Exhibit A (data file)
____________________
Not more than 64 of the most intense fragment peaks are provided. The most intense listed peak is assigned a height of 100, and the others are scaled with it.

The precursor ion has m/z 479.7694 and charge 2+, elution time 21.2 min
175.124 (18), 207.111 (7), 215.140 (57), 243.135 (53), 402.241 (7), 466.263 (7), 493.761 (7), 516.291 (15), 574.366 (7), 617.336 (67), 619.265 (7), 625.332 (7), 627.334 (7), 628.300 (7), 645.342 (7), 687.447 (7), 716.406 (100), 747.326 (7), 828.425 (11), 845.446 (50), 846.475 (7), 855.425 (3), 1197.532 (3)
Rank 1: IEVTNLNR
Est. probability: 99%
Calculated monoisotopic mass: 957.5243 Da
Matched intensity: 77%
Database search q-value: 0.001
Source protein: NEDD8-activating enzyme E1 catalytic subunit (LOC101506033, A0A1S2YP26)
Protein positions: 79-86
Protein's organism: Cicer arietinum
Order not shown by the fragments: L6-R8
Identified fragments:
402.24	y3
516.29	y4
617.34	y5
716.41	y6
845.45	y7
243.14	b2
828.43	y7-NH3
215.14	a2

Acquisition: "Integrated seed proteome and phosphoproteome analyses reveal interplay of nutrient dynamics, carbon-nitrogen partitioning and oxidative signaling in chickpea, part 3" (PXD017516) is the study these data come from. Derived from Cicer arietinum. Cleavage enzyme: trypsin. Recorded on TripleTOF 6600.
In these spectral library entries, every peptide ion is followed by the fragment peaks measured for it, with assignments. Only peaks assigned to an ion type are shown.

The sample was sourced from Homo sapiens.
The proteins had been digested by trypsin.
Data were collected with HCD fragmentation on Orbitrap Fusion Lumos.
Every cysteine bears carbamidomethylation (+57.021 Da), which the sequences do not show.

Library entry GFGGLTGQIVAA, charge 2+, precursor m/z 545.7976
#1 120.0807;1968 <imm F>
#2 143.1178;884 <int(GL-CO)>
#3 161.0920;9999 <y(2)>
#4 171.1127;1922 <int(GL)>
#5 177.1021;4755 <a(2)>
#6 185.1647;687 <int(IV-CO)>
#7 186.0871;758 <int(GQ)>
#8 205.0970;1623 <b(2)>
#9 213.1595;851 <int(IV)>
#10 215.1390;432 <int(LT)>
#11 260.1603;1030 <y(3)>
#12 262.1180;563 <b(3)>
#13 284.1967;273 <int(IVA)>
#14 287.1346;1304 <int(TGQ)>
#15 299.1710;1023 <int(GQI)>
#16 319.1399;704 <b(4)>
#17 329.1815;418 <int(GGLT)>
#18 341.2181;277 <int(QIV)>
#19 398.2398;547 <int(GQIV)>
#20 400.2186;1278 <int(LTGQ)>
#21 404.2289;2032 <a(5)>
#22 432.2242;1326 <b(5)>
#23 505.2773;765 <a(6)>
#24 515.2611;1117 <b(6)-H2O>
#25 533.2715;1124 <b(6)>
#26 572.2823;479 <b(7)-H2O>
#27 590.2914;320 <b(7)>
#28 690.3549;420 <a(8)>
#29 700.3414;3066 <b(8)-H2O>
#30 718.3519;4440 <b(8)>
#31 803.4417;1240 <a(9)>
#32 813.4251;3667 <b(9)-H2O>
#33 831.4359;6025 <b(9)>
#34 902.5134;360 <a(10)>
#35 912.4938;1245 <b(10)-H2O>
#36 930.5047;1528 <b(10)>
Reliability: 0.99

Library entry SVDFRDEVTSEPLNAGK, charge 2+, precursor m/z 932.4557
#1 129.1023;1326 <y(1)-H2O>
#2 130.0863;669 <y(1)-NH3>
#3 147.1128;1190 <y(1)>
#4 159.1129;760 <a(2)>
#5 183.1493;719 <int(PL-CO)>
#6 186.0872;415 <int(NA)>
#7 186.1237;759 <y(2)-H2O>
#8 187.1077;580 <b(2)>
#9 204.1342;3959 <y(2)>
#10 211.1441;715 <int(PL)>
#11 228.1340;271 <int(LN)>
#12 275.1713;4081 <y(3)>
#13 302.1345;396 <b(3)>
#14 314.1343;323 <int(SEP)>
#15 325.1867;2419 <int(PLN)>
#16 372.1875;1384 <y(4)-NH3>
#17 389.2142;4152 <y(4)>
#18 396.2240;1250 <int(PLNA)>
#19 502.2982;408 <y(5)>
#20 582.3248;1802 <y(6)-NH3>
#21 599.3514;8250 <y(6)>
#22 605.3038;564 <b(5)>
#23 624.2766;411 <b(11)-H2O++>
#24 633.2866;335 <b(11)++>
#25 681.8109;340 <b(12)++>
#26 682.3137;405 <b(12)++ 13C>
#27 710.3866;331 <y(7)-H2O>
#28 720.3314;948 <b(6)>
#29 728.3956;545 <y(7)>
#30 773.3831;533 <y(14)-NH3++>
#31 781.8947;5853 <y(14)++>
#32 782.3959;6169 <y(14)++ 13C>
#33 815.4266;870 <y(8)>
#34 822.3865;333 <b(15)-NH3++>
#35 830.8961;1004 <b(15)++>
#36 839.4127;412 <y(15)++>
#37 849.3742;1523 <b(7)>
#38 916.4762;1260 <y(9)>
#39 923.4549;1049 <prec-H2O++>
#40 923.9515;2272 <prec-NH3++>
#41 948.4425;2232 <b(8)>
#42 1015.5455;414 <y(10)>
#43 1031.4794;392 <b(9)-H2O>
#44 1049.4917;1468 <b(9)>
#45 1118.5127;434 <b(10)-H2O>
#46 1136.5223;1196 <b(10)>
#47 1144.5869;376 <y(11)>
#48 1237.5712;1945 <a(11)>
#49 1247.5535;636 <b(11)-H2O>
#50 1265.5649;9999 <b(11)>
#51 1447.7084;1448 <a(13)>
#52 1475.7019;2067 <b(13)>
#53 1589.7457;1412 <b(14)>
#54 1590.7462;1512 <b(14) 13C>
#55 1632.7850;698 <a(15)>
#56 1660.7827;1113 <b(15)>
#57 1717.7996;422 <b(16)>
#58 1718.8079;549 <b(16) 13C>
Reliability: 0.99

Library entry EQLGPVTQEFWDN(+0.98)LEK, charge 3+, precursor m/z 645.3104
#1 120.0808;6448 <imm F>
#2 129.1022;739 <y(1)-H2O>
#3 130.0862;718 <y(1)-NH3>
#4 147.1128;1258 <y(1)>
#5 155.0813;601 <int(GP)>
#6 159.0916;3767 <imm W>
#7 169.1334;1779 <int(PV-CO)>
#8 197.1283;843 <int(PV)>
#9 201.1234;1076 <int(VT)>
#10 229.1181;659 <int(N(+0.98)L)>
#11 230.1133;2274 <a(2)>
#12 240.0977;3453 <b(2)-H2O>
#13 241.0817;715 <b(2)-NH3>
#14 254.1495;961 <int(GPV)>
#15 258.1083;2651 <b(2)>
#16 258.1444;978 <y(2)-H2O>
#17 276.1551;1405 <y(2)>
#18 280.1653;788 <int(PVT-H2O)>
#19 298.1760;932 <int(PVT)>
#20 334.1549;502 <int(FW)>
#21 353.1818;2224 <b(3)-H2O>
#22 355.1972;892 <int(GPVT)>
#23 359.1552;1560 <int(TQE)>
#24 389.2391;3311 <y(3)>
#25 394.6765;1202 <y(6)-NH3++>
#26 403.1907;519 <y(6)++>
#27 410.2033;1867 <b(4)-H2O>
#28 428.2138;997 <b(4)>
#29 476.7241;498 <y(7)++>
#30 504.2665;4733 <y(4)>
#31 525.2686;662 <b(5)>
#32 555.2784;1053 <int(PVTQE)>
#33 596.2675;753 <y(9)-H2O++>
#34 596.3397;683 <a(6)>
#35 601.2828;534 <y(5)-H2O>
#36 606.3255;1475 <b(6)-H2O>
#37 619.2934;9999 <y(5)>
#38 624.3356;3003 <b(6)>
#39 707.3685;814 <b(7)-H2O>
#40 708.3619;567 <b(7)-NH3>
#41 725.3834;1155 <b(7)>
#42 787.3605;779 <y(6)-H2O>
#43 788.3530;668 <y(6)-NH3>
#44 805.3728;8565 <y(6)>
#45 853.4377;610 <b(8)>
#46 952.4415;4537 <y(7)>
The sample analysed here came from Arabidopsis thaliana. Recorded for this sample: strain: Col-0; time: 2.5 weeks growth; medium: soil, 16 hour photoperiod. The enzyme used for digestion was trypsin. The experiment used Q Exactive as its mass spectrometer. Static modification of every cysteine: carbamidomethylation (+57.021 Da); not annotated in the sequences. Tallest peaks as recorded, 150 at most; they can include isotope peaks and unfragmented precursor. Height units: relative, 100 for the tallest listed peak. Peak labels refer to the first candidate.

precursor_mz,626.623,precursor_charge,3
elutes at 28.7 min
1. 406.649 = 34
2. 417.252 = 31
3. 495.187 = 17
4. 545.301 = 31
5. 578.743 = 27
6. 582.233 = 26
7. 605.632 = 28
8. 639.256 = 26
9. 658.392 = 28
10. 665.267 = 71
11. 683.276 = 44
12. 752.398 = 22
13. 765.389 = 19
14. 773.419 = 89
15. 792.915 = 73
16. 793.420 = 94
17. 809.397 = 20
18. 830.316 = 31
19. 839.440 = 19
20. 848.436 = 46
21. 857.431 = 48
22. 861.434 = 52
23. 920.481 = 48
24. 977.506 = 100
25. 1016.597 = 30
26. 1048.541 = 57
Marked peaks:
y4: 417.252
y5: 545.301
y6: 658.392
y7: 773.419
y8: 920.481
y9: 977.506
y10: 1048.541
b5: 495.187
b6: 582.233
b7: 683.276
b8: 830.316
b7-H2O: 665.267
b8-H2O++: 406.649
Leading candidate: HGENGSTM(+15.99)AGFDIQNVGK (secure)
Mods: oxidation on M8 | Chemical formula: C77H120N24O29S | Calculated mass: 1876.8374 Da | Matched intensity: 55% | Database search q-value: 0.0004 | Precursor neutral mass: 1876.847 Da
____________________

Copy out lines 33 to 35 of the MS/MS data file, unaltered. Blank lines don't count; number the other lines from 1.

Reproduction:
#5 177.1021;4755 <a(2)>
#6 185.1647;687 <int(IV-CO)>
#7 186.0871;758 <int(GQ)>